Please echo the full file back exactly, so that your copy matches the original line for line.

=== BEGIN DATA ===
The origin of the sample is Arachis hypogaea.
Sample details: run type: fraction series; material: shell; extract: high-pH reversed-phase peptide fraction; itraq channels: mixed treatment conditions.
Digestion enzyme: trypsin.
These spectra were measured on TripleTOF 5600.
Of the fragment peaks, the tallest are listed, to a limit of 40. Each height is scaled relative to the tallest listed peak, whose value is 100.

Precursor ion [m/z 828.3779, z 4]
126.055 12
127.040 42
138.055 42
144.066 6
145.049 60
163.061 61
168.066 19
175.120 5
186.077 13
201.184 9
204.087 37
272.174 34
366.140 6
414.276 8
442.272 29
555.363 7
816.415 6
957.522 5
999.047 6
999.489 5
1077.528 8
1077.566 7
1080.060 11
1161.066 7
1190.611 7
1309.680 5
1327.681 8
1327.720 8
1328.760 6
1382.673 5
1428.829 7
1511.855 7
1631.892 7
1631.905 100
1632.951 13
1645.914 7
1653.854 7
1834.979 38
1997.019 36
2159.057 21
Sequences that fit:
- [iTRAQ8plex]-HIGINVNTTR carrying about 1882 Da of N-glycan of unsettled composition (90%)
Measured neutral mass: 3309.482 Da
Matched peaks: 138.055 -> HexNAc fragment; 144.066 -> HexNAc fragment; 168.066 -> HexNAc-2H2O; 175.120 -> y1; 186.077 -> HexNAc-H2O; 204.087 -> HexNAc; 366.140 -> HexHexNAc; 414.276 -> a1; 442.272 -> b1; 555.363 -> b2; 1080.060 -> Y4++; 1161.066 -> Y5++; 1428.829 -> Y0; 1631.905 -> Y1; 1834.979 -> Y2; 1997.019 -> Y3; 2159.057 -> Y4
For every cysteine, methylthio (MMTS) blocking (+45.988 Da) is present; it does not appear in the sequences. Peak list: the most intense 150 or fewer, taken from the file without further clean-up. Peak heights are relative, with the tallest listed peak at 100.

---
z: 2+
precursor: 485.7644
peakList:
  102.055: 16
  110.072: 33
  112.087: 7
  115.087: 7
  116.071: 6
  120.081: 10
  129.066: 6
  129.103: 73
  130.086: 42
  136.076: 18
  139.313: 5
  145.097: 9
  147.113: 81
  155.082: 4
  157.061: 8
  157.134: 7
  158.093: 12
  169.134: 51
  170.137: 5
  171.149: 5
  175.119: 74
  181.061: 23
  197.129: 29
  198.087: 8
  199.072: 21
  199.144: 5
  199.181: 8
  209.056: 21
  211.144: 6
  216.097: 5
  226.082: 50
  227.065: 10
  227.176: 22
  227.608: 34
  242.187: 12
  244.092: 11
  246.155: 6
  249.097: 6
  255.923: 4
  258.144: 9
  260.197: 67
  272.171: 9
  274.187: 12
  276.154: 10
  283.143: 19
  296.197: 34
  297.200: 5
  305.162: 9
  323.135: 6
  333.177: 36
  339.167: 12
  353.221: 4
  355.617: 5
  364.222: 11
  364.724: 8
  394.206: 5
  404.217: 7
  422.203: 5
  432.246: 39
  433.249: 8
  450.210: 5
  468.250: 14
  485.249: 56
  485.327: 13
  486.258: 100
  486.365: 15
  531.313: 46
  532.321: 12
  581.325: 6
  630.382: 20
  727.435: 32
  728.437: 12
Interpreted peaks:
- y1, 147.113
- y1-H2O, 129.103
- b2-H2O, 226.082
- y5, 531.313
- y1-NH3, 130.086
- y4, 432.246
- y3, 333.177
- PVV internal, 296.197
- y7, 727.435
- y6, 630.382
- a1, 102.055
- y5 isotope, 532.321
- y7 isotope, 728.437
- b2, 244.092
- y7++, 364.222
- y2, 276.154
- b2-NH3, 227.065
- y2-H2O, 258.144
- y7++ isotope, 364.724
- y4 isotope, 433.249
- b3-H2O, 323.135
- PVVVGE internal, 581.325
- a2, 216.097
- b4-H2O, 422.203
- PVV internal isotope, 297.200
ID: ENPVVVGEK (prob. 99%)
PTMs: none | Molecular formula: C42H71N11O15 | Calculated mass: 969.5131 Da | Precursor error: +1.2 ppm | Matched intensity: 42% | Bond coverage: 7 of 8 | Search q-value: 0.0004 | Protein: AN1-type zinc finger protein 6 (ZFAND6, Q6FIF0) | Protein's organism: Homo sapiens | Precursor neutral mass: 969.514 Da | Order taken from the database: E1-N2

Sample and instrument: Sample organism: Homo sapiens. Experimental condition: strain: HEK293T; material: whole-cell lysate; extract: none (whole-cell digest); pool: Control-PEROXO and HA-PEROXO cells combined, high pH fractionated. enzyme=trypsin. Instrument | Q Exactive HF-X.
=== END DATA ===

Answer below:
The origin of the sample is Arachis hypogaea.
Sample details: run type: fraction series; material: shell; extract: high-pH reversed-phase peptide fraction; itraq channels: mixed treatment conditions.
Digestion enzyme: trypsin.
These spectra were measured on TripleTOF 5600.
Of the fragment peaks, the tallest are listed, to a limit of 40. Each height is scaled relative to the tallest listed peak, whose value is 100.

Precursor ion [m/z 828.3779, z 4]
126.055 12
127.040 42
138.055 42
144.066 6
145.049 60
163.061 61
168.066 19
175.120 5
186.077 13
201.184 9
204.087 37
272.174 34
366.140 6
414.276 8
442.272 29
555.363 7
816.415 6
957.522 5
999.047 6
999.489 5
1077.528 8
1077.566 7
1080.060 11
1161.066 7
1190.611 7
1309.680 5
1327.681 8
1327.720 8
1328.760 6
1382.673 5
1428.829 7
1511.855 7
1631.892 7
1631.905 100
1632.951 13
1645.914 7
1653.854 7
1834.979 38
1997.019 36
2159.057 21
Sequences that fit:
- [iTRAQ8plex]-HIGINVNTTR carrying about 1882 Da of N-glycan of unsettled composition (90%)
Measured neutral mass: 3309.482 Da
Matched peaks: 138.055 -> HexNAc fragment; 144.066 -> HexNAc fragment; 168.066 -> HexNAc-2H2O; 175.120 -> y1; 186.077 -> HexNAc-H2O; 204.087 -> HexNAc; 366.140 -> HexHexNAc; 414.276 -> a1; 442.272 -> b1; 555.363 -> b2; 1080.060 -> Y4++; 1161.066 -> Y5++; 1428.829 -> Y0; 1631.905 -> Y1; 1834.979 -> Y2; 1997.019 -> Y3; 2159.057 -> Y4
For every cysteine, methylthio (MMTS) blocking (+45.988 Da) is present; it does not appear in the sequences. Peak list: the most intense 150 or fewer, taken from the file without further clean-up. Peak heights are relative, with the tallest listed peak at 100.

---
z: 2+
precursor: 485.7644
peakList:
  102.055: 16
  110.072: 33
  112.087: 7
  115.087: 7
  116.071: 6
  120.081: 10
  129.066: 6
  129.103: 73
  130.086: 42
  136.076: 18
  139.313: 5
  145.097: 9
  147.113: 81
  155.082: 4
  157.061: 8
  157.134: 7
  158.093: 12
  169.134: 51
  170.137: 5
  171.149: 5
  175.119: 74
  181.061: 23
  197.129: 29
  198.087: 8
  199.072: 21
  199.144: 5
  199.181: 8
  209.056: 21
  211.144: 6
  216.097: 5
  226.082: 50
  227.065: 10
  227.176: 22
  227.608: 34
  242.187: 12
  244.092: 11
  246.155: 6
  249.097: 6
  255.923: 4
  258.144: 9
  260.197: 67
  272.171: 9
  274.187: 12
  276.154: 10
  283.143: 19
  296.197: 34
  297.200: 5
  305.162: 9
  323.135: 6
  333.177: 36
  339.167: 12
  353.221: 4
  355.617: 5
  364.222: 11
  364.724: 8
  394.206: 5
  404.217: 7
  422.203: 5
  432.246: 39
  433.249: 8
  450.210: 5
  468.250: 14
  485.249: 56
  485.327: 13
  486.258: 100
  486.365: 15
  531.313: 46
  532.321: 12
  581.325: 6
  630.382: 20
  727.435: 32
  728.437: 12
Interpreted peaks:
- y1, 147.113
- y1-H2O, 129.103
- b2-H2O, 226.082
- y5, 531.313
- y1-NH3, 130.086
- y4, 432.246
- y3, 333.177
- PVV internal, 296.197
- y7, 727.435
- y6, 630.382
- a1, 102.055
- y5 isotope, 532.321
- y7 isotope, 728.437
- b2, 244.092
- y7++, 364.222
- y2, 276.154
- b2-NH3, 227.065
- y2-H2O, 258.144
- y7++ isotope, 364.724
- y4 isotope, 433.249
- b3-H2O, 323.135
- PVVVGE internal, 581.325
- a2, 216.097
- b4-H2O, 422.203
- PVV internal isotope, 297.200
ID: ENPVVVGEK (prob. 99%)
PTMs: none | Molecular formula: C42H71N11O15 | Calculated mass: 969.5131 Da | Precursor error: +1.2 ppm | Matched intensity: 42% | Bond coverage: 7 of 8 | Search q-value: 0.0004 | Protein: AN1-type zinc finger protein 6 (ZFAND6, Q6FIF0) | Protein's organism: Homo sapiens | Precursor neutral mass: 969.514 Da | Order taken from the database: E1-N2

Sample and instrument: Sample organism: Homo sapiens. Experimental condition: strain: HEK293T; material: whole-cell lysate; extract: none (whole-cell digest); pool: Control-PEROXO and HA-PEROXO cells combined, high pH fractionated. enzyme=trypsin. Instrument | Q Exactive HF-X.